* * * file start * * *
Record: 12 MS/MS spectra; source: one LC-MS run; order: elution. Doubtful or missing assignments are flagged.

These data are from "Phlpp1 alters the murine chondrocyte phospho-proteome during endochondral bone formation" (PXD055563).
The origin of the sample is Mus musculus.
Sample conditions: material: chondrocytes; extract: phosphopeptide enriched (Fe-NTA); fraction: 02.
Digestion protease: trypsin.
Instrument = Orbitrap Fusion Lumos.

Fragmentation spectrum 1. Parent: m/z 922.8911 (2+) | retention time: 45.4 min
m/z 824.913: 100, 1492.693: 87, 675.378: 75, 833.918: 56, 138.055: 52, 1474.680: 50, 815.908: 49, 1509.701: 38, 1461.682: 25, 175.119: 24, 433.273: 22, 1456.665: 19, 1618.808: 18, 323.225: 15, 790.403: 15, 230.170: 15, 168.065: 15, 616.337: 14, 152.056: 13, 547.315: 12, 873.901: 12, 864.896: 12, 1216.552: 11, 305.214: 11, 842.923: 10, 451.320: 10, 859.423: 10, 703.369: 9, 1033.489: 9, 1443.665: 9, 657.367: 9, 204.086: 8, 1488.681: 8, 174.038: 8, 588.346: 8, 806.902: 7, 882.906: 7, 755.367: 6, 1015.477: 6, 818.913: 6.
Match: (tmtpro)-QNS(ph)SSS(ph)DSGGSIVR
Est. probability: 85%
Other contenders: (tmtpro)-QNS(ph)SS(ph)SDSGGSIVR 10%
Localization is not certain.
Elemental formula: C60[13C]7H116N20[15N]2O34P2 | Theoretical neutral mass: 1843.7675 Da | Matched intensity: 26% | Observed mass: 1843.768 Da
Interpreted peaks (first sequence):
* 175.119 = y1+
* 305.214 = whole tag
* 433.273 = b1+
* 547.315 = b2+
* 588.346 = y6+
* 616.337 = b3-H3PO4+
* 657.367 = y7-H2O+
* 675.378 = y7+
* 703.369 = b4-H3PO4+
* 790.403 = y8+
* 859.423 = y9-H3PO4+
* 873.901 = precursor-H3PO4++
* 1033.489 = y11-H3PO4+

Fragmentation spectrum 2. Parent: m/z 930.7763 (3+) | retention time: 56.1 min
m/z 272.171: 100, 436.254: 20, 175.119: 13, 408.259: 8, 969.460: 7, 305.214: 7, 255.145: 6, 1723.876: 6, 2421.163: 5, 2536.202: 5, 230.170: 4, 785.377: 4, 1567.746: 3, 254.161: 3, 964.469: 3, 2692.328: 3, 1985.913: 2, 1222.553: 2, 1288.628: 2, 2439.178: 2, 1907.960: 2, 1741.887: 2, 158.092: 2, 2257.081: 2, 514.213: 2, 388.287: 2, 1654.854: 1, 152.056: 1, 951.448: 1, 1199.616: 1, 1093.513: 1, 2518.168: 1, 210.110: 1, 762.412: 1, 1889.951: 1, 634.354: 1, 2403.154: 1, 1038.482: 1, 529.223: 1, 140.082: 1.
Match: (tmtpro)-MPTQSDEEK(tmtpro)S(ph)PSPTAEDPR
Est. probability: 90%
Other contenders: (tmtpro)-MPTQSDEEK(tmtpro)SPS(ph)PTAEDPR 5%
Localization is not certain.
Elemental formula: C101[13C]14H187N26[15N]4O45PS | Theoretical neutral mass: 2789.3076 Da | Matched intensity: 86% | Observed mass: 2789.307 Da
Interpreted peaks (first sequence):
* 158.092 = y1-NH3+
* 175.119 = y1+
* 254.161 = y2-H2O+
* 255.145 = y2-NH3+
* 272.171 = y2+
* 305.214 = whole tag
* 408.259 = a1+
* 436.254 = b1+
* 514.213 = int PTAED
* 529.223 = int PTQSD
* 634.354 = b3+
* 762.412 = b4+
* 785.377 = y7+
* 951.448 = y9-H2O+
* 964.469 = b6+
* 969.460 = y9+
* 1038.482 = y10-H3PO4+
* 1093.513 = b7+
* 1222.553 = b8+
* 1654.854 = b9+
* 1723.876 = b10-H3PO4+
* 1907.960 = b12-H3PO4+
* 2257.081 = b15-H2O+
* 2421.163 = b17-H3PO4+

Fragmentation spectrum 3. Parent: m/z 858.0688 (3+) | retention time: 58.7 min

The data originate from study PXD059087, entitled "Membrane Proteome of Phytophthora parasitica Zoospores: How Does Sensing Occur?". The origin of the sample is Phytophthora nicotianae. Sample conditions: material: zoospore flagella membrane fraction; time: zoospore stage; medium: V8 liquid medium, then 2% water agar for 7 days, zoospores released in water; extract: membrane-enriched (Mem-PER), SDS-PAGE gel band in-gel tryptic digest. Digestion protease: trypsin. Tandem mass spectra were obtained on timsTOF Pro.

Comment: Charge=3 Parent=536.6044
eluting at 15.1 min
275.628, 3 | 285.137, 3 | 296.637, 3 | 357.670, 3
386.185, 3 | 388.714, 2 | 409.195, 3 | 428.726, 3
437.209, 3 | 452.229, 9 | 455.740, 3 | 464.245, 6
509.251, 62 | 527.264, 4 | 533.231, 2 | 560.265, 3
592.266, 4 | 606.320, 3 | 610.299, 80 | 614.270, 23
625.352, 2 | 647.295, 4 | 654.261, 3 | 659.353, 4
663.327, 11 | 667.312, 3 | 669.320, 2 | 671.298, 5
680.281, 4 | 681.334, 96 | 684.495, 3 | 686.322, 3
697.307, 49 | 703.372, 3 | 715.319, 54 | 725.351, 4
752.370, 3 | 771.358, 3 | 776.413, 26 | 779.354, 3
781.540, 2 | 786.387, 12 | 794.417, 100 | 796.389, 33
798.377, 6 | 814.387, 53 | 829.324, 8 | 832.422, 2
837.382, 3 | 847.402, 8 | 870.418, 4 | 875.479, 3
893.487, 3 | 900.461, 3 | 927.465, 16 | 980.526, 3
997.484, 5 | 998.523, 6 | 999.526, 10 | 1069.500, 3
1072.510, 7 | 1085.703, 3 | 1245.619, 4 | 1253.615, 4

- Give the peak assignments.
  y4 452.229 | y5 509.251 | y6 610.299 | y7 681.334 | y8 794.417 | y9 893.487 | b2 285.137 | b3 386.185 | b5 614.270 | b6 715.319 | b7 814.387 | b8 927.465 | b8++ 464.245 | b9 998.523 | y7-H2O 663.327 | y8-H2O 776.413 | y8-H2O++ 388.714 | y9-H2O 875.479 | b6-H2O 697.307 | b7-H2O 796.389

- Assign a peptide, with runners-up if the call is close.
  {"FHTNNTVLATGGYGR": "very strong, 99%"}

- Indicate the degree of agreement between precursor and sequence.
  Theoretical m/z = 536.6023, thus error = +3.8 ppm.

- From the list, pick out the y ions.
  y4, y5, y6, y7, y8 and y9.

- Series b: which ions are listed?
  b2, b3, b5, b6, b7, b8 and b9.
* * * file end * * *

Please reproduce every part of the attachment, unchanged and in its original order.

Record: 12 MS/MS spectra; source: one LC-MS run; order: elution. Doubtful or missing assignments are flagged.

These data are from "Phlpp1 alters the murine chondrocyte phospho-proteome during endochondral bone formation" (PXD055563).
The origin of the sample is Mus musculus.
Sample conditions: material: chondrocytes; extract: phosphopeptide enriched (Fe-NTA); fraction: 02.
Digestion protease: trypsin.
Instrument = Orbitrap Fusion Lumos.

Fragmentation spectrum 1. Parent: m/z 922.8911 (2+) | retention time: 45.4 min
m/z 824.913: 100, 1492.693: 87, 675.378: 75, 833.918: 56, 138.055: 52, 1474.680: 50, 815.908: 49, 1509.701: 38, 1461.682: 25, 175.119: 24, 433.273: 22, 1456.665: 19, 1618.808: 18, 323.225: 15, 790.403: 15, 230.170: 15, 168.065: 15, 616.337: 14, 152.056: 13, 547.315: 12, 873.901: 12, 864.896: 12, 1216.552: 11, 305.214: 11, 842.923: 10, 451.320: 10, 859.423: 10, 703.369: 9, 1033.489: 9, 1443.665: 9, 657.367: 9, 204.086: 8, 1488.681: 8, 174.038: 8, 588.346: 8, 806.902: 7, 882.906: 7, 755.367: 6, 1015.477: 6, 818.913: 6.
Match: (tmtpro)-QNS(ph)SSS(ph)DSGGSIVR
Est. probability: 85%
Other contenders: (tmtpro)-QNS(ph)SS(ph)SDSGGSIVR 10%
Localization is not certain.
Elemental formula: C60[13C]7H116N20[15N]2O34P2 | Theoretical neutral mass: 1843.7675 Da | Matched intensity: 26% | Observed mass: 1843.768 Da
Interpreted peaks (first sequence):
* 175.119 = y1+
* 305.214 = whole tag
* 433.273 = b1+
* 547.315 = b2+
* 588.346 = y6+
* 616.337 = b3-H3PO4+
* 657.367 = y7-H2O+
* 675.378 = y7+
* 703.369 = b4-H3PO4+
* 790.403 = y8+
* 859.423 = y9-H3PO4+
* 873.901 = precursor-H3PO4++
* 1033.489 = y11-H3PO4+

Fragmentation spectrum 2. Parent: m/z 930.7763 (3+) | retention time: 56.1 min
m/z 272.171: 100, 436.254: 20, 175.119: 13, 408.259: 8, 969.460: 7, 305.214: 7, 255.145: 6, 1723.876: 6, 2421.163: 5, 2536.202: 5, 230.170: 4, 785.377: 4, 1567.746: 3, 254.161: 3, 964.469: 3, 2692.328: 3, 1985.913: 2, 1222.553: 2, 1288.628: 2, 2439.178: 2, 1907.960: 2, 1741.887: 2, 158.092: 2, 2257.081: 2, 514.213: 2, 388.287: 2, 1654.854: 1, 152.056: 1, 951.448: 1, 1199.616: 1, 1093.513: 1, 2518.168: 1, 210.110: 1, 762.412: 1, 1889.951: 1, 634.354: 1, 2403.154: 1, 1038.482: 1, 529.223: 1, 140.082: 1.
Match: (tmtpro)-MPTQSDEEK(tmtpro)S(ph)PSPTAEDPR
Est. probability: 90%
Other contenders: (tmtpro)-MPTQSDEEK(tmtpro)SPS(ph)PTAEDPR 5%
Localization is not certain.
Elemental formula: C101[13C]14H187N26[15N]4O45PS | Theoretical neutral mass: 2789.3076 Da | Matched intensity: 86% | Observed mass: 2789.307 Da
Interpreted peaks (first sequence):
* 158.092 = y1-NH3+
* 175.119 = y1+
* 254.161 = y2-H2O+
* 255.145 = y2-NH3+
* 272.171 = y2+
* 305.214 = whole tag
* 408.259 = a1+
* 436.254 = b1+
* 514.213 = int PTAED
* 529.223 = int PTQSD
* 634.354 = b3+
* 762.412 = b4+
* 785.377 = y7+
* 951.448 = y9-H2O+
* 964.469 = b6+
* 969.460 = y9+
* 1038.482 = y10-H3PO4+
* 1093.513 = b7+
* 1222.553 = b8+
* 1654.854 = b9+
* 1723.876 = b10-H3PO4+
* 1907.960 = b12-H3PO4+
* 2257.081 = b15-H2O+
* 2421.163 = b17-H3PO4+

Fragmentation spectrum 3. Parent: m/z 858.0688 (3+) | retention time: 58.7 min

The data originate from study PXD059087, entitled "Membrane Proteome of Phytophthora parasitica Zoospores: How Does Sensing Occur?". The origin of the sample is Phytophthora nicotianae. Sample conditions: material: zoospore flagella membrane fraction; time: zoospore stage; medium: V8 liquid medium, then 2% water agar for 7 days, zoospores released in water; extract: membrane-enriched (Mem-PER), SDS-PAGE gel band in-gel tryptic digest. Digestion protease: trypsin. Tandem mass spectra were obtained on timsTOF Pro.

Comment: Charge=3 Parent=536.6044
eluting at 15.1 min
275.628, 3 | 285.137, 3 | 296.637, 3 | 357.670, 3
386.185, 3 | 388.714, 2 | 409.195, 3 | 428.726, 3
437.209, 3 | 452.229, 9 | 455.740, 3 | 464.245, 6
509.251, 62 | 527.264, 4 | 533.231, 2 | 560.265, 3
592.266, 4 | 606.320, 3 | 610.299, 80 | 614.270, 23
625.352, 2 | 647.295, 4 | 654.261, 3 | 659.353, 4
663.327, 11 | 667.312, 3 | 669.320, 2 | 671.298, 5
680.281, 4 | 681.334, 96 | 684.495, 3 | 686.322, 3
697.307, 49 | 703.372, 3 | 715.319, 54 | 725.351, 4
752.370, 3 | 771.358, 3 | 776.413, 26 | 779.354, 3
781.540, 2 | 786.387, 12 | 794.417, 100 | 796.389, 33
798.377, 6 | 814.387, 53 | 829.324, 8 | 832.422, 2
837.382, 3 | 847.402, 8 | 870.418, 4 | 875.479, 3
893.487, 3 | 900.461, 3 | 927.465, 16 | 980.526, 3
997.484, 5 | 998.523, 6 | 999.526, 10 | 1069.500, 3
1072.510, 7 | 1085.703, 3 | 1245.619, 4 | 1253.615, 4

- Give the peak assignments.
  y4 452.229 | y5 509.251 | y6 610.299 | y7 681.334 | y8 794.417 | y9 893.487 | b2 285.137 | b3 386.185 | b5 614.270 | b6 715.319 | b7 814.387 | b8 927.465 | b8++ 464.245 | b9 998.523 | y7-H2O 663.327 | y8-H2O 776.413 | y8-H2O++ 388.714 | y9-H2O 875.479 | b6-H2O 697.307 | b7-H2O 796.389

- Assign a peptide, with runners-up if the call is close.
  {"FHTNNTVLATGGYGR": "very strong, 99%"}

- Indicate the degree of agreement between precursor and sequence.
  Theoretical m/z = 536.6023, thus error = +3.8 ppm.

- From the list, pick out the y ions.
  y4, y5, y6, y7, y8 and y9.

- Series b: which ions are listed?
  b2, b3, b5, b6, b7, b8 and b9.